The demand for the highly desirable, super soft wool means that unethical shortcuts can often be made when it comes to cashmere. Thankfully, these labels are showing that there is a better way forward
We all know and love the fuzzy, cotton candy-like material, but where does Cashmere actually come from? Cashmere fibres are obtained from the undercoats of goats, specifically from the underbelly of the animals. The majority of these goats can be found roaming the Gobi Desert, which straddles the border of northern China and Mongolia. The longer and finer the fibres are, the more premium the product is – the best cashmere is considered to be sourced from Inner Mongolia.
While cashmere itself is an extraordinary material — it’s durable, warm, antibacterial and compostable — there are a number of problems that can arise within the production process. Goats naturally shed their undercoats in the spring, yet the animals can often be shorn early, leaving them without a warm coat in the midst of winter. The expansion of goat herds has led to the destruction of other animals’ natural habitats and desertification of the land, which in turn means that there isn’t enough grass for grazing. The high demand for this wool can also lead to the exploitation of farmers and workers, and on top of all this, the factories that process the material can cause significant pollution.
Luckily, there are organisations helping to make the cashmere industry more ethical. Stella McCartney uses Re.Verso™ regenerated cashmere which is made from post-factory cashmere waste in Italy that would otherwise go to landfill. Its environmental impact is seven times lower than virgin cashmere.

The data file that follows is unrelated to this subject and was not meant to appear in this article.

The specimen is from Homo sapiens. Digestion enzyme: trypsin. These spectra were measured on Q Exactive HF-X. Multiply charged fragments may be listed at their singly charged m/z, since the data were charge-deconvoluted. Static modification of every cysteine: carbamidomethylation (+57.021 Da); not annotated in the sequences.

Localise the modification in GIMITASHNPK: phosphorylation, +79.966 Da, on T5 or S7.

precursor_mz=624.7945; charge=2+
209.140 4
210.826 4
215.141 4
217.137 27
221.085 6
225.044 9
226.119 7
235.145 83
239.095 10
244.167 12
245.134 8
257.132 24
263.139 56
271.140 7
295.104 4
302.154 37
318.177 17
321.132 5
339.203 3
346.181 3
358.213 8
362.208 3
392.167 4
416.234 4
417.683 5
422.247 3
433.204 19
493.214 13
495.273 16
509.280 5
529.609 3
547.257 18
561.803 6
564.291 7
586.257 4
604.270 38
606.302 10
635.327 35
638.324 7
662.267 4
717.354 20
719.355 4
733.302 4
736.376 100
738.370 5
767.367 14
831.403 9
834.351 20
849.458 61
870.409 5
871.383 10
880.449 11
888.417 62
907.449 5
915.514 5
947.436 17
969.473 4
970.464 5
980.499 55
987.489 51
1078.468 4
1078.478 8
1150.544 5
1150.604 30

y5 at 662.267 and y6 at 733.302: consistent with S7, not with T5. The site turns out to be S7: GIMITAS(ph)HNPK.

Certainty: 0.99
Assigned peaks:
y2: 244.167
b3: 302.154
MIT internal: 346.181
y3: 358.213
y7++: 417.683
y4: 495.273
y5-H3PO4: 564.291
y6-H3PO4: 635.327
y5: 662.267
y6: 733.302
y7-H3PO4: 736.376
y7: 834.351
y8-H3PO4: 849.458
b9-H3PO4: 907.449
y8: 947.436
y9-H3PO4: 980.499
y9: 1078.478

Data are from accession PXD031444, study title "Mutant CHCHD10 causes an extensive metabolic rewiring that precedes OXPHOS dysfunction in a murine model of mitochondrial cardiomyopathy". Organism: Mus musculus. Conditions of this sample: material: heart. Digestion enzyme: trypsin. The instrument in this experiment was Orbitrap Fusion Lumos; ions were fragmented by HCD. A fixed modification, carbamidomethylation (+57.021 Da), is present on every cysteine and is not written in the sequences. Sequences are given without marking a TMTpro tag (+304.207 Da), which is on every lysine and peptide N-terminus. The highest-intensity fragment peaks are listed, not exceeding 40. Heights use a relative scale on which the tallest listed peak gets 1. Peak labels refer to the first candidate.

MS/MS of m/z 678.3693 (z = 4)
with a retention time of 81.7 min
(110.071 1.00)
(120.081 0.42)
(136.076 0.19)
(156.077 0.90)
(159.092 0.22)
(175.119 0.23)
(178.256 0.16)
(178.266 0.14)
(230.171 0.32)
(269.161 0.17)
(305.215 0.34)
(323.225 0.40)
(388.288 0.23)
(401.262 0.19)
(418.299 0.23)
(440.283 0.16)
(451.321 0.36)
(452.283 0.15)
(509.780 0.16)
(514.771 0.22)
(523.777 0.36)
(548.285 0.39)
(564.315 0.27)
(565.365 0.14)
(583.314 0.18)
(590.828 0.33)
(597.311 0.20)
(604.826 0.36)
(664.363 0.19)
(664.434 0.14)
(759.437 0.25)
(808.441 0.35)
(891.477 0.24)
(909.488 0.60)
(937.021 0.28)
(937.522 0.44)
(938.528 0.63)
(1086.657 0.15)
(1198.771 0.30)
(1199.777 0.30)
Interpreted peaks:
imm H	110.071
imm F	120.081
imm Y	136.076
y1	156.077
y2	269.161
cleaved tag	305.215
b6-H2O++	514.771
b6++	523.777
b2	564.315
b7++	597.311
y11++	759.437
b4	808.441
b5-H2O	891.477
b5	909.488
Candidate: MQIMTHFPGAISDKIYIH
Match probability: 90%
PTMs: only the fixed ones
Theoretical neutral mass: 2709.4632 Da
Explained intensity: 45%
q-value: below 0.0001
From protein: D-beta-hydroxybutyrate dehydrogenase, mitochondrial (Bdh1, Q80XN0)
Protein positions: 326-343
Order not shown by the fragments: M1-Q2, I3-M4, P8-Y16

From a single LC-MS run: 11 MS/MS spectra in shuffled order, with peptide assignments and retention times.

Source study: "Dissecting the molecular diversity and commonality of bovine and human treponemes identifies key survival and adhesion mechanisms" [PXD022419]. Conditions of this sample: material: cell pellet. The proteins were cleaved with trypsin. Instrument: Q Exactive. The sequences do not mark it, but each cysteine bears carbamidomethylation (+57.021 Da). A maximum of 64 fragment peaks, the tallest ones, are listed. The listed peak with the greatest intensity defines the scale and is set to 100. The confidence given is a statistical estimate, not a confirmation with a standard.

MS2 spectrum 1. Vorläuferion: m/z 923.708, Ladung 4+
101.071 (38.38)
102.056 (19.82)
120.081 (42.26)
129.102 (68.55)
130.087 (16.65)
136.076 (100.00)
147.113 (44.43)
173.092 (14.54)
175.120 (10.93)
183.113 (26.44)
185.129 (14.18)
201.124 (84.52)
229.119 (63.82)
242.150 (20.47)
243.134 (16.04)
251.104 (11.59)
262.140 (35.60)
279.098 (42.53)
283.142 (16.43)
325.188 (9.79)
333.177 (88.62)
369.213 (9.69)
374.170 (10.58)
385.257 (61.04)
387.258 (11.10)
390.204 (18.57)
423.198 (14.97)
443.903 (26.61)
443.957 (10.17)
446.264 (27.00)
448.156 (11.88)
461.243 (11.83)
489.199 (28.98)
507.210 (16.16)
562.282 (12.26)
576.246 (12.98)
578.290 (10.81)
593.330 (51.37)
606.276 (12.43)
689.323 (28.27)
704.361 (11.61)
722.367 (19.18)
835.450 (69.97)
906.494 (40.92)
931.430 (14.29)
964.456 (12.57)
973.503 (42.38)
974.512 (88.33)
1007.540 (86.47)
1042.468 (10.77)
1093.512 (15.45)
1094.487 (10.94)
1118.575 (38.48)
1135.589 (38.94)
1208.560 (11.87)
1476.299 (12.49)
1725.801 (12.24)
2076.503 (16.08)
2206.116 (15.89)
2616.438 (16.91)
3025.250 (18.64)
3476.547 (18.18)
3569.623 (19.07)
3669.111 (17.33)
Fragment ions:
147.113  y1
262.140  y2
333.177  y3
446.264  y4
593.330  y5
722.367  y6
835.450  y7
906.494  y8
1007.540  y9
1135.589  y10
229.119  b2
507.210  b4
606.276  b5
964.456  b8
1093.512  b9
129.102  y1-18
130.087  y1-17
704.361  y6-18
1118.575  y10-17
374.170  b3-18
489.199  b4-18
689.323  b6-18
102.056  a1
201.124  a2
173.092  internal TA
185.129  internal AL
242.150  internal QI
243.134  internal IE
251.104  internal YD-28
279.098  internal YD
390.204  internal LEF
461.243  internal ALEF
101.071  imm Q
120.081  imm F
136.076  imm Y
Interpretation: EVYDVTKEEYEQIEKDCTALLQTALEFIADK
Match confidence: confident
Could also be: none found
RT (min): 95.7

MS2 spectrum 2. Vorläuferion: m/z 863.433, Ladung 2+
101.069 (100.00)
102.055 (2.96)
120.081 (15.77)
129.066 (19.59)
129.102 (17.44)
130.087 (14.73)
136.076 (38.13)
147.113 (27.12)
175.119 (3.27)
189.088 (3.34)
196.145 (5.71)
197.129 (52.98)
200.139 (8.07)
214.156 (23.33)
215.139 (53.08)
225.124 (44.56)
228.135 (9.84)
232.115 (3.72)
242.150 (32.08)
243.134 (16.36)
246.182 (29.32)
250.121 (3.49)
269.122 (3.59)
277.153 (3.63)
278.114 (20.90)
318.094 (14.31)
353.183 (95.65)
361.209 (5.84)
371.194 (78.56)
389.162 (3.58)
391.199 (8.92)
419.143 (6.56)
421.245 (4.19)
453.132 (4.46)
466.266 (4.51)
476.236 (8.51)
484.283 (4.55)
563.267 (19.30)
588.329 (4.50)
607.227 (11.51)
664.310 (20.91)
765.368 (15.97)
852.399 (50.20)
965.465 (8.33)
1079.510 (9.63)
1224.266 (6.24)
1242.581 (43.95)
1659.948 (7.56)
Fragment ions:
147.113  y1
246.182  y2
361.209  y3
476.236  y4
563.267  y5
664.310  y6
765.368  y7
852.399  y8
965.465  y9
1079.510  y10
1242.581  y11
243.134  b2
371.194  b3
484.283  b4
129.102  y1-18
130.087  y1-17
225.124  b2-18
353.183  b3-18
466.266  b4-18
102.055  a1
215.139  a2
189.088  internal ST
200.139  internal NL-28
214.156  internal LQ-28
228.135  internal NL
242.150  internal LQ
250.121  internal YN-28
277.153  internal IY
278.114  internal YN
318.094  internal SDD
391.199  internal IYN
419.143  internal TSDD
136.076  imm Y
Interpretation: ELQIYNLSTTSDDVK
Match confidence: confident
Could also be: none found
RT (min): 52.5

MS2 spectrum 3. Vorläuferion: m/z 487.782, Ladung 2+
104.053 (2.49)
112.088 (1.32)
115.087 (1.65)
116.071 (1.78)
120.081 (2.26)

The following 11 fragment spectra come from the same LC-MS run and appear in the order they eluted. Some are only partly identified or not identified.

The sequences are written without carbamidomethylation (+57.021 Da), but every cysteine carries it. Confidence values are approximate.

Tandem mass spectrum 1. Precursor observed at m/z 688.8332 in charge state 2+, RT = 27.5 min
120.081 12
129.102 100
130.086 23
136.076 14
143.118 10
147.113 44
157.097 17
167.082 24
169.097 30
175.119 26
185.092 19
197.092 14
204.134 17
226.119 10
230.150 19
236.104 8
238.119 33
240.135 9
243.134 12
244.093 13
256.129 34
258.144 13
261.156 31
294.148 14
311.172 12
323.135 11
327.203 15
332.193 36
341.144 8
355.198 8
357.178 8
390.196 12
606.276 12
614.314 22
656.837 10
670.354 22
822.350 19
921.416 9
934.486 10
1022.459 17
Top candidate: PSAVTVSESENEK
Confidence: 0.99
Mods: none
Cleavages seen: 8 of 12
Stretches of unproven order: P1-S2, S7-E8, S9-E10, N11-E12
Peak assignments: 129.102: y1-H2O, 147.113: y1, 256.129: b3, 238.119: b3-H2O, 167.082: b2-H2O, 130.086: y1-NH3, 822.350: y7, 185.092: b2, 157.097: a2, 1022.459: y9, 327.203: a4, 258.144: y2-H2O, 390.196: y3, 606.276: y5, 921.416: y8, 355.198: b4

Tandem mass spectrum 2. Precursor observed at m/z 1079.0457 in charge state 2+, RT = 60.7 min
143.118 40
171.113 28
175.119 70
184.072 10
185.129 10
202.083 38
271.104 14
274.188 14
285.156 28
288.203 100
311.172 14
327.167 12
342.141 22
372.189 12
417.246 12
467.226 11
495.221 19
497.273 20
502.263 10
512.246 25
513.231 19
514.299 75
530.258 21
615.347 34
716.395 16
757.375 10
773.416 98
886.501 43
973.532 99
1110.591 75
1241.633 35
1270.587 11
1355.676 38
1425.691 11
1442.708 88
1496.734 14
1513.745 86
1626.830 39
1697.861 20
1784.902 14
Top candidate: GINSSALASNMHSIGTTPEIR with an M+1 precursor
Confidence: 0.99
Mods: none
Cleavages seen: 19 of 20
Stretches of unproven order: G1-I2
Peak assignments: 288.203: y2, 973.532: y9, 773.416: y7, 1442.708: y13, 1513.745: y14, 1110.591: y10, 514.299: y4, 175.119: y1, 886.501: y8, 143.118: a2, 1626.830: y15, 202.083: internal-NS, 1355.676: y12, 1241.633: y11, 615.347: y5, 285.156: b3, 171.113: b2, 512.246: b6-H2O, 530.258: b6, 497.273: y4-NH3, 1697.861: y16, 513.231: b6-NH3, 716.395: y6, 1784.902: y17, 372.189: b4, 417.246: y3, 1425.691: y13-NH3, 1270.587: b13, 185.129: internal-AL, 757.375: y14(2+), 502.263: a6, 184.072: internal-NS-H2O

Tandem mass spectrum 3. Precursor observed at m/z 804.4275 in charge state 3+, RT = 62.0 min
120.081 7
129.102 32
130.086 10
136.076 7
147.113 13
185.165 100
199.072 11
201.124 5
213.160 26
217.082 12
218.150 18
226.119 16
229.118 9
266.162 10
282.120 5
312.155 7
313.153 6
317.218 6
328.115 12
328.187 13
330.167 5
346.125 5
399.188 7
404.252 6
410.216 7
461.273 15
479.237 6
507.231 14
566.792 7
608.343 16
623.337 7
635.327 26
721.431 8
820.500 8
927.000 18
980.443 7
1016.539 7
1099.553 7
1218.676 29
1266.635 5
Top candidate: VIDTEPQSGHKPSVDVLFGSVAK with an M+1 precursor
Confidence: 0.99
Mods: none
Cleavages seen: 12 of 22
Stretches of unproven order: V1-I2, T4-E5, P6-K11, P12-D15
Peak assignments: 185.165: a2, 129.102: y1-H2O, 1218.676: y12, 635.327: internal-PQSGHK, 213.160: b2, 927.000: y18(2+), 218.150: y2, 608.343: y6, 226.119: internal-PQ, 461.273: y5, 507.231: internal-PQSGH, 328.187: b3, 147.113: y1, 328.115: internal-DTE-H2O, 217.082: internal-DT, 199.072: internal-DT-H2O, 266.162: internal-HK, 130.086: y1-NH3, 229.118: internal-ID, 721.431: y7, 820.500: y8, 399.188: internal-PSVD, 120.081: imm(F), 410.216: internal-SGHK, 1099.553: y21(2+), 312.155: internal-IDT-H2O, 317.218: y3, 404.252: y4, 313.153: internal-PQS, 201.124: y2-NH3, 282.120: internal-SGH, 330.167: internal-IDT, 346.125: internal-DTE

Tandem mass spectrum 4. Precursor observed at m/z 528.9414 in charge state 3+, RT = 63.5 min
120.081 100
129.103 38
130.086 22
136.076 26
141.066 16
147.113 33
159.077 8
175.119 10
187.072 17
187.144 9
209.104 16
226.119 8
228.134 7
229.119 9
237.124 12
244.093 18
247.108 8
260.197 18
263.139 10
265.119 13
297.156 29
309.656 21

Another prominent player is The Good Cashmere Standard, which audits farmers and producers against three main criteria, and awards them a 12-month-long seal of approval if they pass. The three main areas that they assess are the welfare of the animals, support for farmers, and environmental protection.
While this seal serves as a handy guide to what is ethical and sustainable, we’ve rounded up some key brands that you can trust when it comes to purchasing cashmere.
Kashmina melds Norwegian design with 100 per cent cashmere that is sourced and manufactured in Inner Mongolia — the brand has collaborated with two family-owned knitting factories in the region since 2011. The wool is removed from the goats in spring using traditional methods of combing and more recently, using electrical scissors. Kashmina only uses the purest, highest quality white cashmere and 100 per cent toxin-free dyes.
Founder of Kashmina, Monica Bergem, is a biologist, so nature has always been a priority in her life and work. “It was always important to me to have an ‘environmentally healthy’ business and production,” she says. “Now it has also become important to everyone else, which is just a pleasure to notice.”
In order to make sure Kashmina’s partners in production are aware of these values and act accordingly, the brand uses a standard agreement developed by the Norwegian Fashion Hub, which covers the fundamental requirements for human rights, workers’ rights, animal rights and environmental concerns.
“The work we have ahead, as a responsible cashmere brand, is to continue to increase our standards,” Bergem says. “Like everyone else in the business we can always be better – and we will most certainly continue to constantly look for new opportunities to improve our production, our packaging and our logistics.”